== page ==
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Summary: To become a change-agent, we must first experience change through the Word, which changes the way we relate with each other and with God.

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Have you ever dreamt of helping others? Have you ever felt you could do something to make a change in another person’s life? The Bible says we can become a catalyst for change. Colossians 3:16 says, “Let the word of Christ dwell in you richly as you teach and admonish one another with all wisdom, and as you sing psalms, hymns and spiritual songs with gratitude in your hearts to God.”[1] This morning we resume our series on the “one another” statements in the Bible. Now, we will look into “teach and admonish one another”. We will see how we can become change-agents.

Paul wrote Colossians to defend the truth about Christ. He also warned about the dangers of wrong teachings. In Colossians 2:4 and 8, the apostle wrote, “I tell you this so that no one may deceive you by fine-sounding arguments… See to it that no one takes you captive through hollow and deceptive philosophy, which depends on human tradition and the basic principles of this world rather than on Christ.” Note the words “deceive” and “captive.” The truth sets us free. But false teaching do not set us free but take us captive through its deceptions. Note also the words “fine-sounding” and “hollow.” False teaching does not satisfy our soul but leaves us empty.

Colossians 2:16 tell us, “Therefore do not let anyone judge you by what you eat or drink, or with regard to a religious festival, a New Moon celebration or a Sabbath day” Note the words “do not let anyone judge you”. False teaching makes us critical and proud. It leads us to think that we are superior to others. But, look at what Colossians 2:23 says, “Such regulations indeed have an appearance of wisdom, with their self-imposed worship, their false humility and their harsh treatment of the body, but they lack any value in restraining sensual indulgence.” Note that false teachings “lack any value in restraining sensual indulgence.” False teaching does not help us overcome sin but only deludes us into thinking that we are spiritual. In short, false teachings negatively affect our relationship with God and with others.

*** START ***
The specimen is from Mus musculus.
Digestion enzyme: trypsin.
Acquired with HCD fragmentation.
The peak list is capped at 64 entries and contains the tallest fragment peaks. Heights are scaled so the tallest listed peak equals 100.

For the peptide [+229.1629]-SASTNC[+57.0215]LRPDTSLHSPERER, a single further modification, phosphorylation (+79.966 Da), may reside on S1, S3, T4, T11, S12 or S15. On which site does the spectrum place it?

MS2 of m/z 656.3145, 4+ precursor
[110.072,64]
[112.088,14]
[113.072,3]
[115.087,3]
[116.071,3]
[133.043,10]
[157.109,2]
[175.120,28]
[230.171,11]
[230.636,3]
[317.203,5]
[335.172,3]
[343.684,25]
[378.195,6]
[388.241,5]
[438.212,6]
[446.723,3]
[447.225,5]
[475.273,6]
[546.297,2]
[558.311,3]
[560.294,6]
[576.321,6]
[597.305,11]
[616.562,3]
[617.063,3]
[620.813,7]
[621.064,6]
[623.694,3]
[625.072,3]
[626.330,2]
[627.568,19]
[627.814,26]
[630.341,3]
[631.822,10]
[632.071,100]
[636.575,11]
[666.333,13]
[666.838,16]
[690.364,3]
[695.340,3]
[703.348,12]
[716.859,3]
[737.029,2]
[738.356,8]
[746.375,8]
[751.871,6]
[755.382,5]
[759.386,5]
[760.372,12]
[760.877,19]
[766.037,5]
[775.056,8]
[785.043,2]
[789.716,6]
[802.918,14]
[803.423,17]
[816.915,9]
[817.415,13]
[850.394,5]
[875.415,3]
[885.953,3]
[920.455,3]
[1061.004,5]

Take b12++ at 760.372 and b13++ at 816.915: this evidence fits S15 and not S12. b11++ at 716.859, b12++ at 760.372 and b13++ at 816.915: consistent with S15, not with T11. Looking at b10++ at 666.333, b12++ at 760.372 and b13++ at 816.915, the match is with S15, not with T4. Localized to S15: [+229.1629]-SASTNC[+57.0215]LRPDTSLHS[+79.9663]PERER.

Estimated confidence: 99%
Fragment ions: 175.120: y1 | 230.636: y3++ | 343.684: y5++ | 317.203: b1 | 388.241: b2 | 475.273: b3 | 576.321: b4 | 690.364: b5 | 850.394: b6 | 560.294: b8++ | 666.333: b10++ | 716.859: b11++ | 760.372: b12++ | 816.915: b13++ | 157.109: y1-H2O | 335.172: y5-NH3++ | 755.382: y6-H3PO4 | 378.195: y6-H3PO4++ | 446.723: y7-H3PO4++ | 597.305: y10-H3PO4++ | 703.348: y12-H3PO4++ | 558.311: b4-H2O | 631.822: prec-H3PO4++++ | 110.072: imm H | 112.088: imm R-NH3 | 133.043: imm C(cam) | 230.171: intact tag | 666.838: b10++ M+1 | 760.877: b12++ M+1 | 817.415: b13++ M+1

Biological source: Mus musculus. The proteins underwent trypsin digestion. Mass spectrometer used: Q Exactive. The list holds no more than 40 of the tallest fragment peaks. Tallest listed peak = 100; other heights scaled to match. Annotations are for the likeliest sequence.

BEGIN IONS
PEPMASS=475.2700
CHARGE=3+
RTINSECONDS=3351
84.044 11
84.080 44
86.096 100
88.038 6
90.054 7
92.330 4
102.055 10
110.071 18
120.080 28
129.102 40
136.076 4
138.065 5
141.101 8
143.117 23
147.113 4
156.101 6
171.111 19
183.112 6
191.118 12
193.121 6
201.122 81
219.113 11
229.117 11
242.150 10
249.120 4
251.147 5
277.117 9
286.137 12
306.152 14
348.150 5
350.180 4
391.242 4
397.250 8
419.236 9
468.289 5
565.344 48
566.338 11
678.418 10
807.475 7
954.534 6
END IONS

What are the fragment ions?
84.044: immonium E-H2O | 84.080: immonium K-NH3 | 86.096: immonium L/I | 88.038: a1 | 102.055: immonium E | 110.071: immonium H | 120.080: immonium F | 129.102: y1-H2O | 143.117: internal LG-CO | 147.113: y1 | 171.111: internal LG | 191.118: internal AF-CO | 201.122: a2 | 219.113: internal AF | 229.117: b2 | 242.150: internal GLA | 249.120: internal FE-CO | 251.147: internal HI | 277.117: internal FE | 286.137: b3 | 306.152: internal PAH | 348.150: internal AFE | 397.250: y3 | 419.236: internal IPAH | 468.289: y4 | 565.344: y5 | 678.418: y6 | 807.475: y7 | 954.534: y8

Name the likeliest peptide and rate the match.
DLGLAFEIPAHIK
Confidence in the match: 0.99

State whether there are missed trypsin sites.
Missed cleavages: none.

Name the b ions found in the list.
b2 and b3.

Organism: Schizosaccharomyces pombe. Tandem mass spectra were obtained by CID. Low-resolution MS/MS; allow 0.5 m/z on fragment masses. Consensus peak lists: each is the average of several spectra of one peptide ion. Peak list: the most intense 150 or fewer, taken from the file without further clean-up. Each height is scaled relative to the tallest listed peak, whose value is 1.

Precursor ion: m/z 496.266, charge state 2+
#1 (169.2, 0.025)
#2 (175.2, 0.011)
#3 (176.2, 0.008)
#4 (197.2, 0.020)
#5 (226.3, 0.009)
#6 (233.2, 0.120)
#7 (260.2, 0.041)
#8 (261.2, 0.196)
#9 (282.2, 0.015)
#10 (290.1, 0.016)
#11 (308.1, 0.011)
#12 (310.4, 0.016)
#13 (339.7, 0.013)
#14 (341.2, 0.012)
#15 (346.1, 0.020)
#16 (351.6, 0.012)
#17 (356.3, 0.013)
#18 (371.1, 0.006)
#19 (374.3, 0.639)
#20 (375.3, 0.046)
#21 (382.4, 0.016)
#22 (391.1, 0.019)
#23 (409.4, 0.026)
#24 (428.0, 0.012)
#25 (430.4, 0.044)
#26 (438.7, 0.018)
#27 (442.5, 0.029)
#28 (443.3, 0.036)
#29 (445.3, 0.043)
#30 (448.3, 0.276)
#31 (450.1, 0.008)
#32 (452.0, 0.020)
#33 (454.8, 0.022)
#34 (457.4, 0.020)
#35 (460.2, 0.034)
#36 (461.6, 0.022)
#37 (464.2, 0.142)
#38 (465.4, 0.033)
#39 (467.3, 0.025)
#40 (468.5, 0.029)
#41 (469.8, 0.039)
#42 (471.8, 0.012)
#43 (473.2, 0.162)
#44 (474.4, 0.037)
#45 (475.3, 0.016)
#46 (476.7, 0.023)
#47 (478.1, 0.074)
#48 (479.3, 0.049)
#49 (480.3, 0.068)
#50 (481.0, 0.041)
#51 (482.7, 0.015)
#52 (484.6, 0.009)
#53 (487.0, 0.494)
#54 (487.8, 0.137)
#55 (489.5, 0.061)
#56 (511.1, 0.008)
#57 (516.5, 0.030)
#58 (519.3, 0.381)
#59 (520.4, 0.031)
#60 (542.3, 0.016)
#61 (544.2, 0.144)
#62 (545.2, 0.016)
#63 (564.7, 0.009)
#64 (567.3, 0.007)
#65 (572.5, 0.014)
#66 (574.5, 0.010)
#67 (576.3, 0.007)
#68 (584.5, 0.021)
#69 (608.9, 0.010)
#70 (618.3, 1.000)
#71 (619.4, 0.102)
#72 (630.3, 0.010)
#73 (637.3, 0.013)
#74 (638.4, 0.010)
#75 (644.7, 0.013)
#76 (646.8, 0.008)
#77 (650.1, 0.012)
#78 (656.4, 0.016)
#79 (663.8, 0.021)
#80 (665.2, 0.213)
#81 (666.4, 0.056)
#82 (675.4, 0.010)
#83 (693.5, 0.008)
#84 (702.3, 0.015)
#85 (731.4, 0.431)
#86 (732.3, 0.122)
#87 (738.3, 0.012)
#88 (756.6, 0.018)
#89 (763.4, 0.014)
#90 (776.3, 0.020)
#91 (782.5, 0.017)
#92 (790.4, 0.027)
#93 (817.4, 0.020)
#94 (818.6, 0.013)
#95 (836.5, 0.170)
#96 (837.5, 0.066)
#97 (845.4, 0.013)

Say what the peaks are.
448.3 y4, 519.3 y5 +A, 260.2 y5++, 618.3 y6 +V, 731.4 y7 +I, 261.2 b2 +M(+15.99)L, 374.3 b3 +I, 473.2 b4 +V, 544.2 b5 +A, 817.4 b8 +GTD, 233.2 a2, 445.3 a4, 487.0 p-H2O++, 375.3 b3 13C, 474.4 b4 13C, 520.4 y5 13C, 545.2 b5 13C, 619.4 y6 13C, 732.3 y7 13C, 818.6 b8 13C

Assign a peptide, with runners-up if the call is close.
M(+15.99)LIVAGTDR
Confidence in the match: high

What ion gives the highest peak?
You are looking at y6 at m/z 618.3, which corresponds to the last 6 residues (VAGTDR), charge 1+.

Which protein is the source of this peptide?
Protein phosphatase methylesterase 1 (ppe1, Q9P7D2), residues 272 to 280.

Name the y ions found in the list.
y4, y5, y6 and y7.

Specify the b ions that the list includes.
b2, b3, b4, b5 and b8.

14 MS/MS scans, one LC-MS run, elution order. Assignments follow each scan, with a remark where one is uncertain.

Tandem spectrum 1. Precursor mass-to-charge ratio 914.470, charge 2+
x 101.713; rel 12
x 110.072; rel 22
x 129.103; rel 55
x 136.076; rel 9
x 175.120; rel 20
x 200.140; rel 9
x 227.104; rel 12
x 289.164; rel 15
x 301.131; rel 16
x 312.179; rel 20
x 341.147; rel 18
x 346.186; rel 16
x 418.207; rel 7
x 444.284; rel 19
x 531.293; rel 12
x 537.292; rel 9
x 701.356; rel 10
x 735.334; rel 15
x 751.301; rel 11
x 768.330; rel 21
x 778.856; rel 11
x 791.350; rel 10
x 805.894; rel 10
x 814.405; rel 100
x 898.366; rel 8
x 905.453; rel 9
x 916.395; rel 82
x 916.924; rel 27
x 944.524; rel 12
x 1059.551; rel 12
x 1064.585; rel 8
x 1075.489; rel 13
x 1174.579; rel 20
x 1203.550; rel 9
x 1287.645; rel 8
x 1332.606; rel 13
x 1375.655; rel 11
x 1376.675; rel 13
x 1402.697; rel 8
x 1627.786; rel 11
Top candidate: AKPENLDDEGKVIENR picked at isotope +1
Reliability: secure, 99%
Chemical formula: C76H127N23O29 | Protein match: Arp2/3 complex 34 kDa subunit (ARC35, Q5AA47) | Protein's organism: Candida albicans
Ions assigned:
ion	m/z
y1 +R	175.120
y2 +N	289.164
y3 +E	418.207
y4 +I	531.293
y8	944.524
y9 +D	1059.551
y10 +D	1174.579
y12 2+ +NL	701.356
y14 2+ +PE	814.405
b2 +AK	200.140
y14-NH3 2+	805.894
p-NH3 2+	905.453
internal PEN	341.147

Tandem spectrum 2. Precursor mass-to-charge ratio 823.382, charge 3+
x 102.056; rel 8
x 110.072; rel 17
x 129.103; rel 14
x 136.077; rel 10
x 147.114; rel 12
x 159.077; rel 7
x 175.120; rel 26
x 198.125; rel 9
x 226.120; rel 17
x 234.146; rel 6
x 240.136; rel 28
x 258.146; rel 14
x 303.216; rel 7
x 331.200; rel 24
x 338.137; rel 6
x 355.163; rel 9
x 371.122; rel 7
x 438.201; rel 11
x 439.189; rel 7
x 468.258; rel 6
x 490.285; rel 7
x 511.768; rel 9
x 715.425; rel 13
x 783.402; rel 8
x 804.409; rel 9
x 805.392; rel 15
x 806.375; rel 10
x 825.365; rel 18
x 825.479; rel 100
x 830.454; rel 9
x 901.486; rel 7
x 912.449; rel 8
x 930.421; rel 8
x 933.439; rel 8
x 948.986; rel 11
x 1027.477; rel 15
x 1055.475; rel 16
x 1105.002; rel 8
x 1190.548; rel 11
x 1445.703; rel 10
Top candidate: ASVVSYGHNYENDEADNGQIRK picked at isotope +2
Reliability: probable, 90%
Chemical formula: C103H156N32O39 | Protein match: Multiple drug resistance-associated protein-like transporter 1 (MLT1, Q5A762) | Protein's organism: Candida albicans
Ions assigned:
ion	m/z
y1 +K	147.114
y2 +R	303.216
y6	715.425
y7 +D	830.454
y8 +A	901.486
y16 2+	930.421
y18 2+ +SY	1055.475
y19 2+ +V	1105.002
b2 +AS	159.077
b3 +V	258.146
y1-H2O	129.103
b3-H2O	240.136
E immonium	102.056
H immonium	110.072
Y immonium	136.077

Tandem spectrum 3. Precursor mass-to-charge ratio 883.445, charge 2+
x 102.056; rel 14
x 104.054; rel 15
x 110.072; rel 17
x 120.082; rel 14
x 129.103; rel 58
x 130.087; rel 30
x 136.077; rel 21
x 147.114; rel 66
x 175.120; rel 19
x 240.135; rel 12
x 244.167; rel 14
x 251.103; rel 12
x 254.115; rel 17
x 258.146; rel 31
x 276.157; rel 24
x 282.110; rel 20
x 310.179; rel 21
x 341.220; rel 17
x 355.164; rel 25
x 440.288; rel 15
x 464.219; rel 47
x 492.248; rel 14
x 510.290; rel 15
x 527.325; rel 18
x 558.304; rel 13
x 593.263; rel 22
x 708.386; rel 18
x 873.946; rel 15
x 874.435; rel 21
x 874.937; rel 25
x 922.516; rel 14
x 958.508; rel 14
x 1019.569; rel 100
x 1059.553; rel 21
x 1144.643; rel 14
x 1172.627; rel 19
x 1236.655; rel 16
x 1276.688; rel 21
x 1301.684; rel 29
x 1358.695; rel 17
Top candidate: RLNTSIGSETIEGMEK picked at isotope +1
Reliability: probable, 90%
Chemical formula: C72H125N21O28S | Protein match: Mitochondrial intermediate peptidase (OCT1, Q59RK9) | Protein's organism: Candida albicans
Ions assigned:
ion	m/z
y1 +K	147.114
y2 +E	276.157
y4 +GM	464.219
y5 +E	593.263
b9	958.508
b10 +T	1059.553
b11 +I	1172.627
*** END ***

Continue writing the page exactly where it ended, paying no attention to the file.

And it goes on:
That’s why we are commanded in Colossians 3:16, “Let the word of Christ dwell in you richly”. Only the truth can set us free. Only the truth can satisfy our soul. Only the truth can make us care for others. Only the truth can make us grow spiritually. So, to become a change-agent, we must first experience change through the Word. The word “dwell” means, “to be at home.” We are to make sure that the word of God would take permanent residence in our lives.

The command is in the present tense. That means that we must keep on doing so. That it should be our lifestyle to let the word of God dwell in us richly. Look at how Acts 2:42 described the early believers: “And they continued steadfastly in the apostles’ doctrine and fellowship, in the breaking of bread, and in prayers.”[2] Note that “they continued steadfastly in the apostle’s doctrine,” that is, the Word. They persevered and remained faithful to the Word.

It is also in active voice. That means it is our responsibility to make the word dwell in us richly. Let’s jump to Acts 17:11. “Now the Bereans were of more noble character than the Thessalonians, for they received the message with great eagerness and examined the Scriptures every day to see if what Paul said was true.” Not only that the Bereans received the Word with gladness, but they also “examined the Scriptures every day.” The word “examined” means “to sift up and down, to make careful research as in legal processes; to try to learn the nature or truth of something by the process of careful study, evaluation and judgment.”[3] Imagine, they double-checked everything even if it was the Apostle Paul himself that taught them! For that they were commended as “of more noble character” than others. To become a catalyst for change, we must enjoy the richness of His word.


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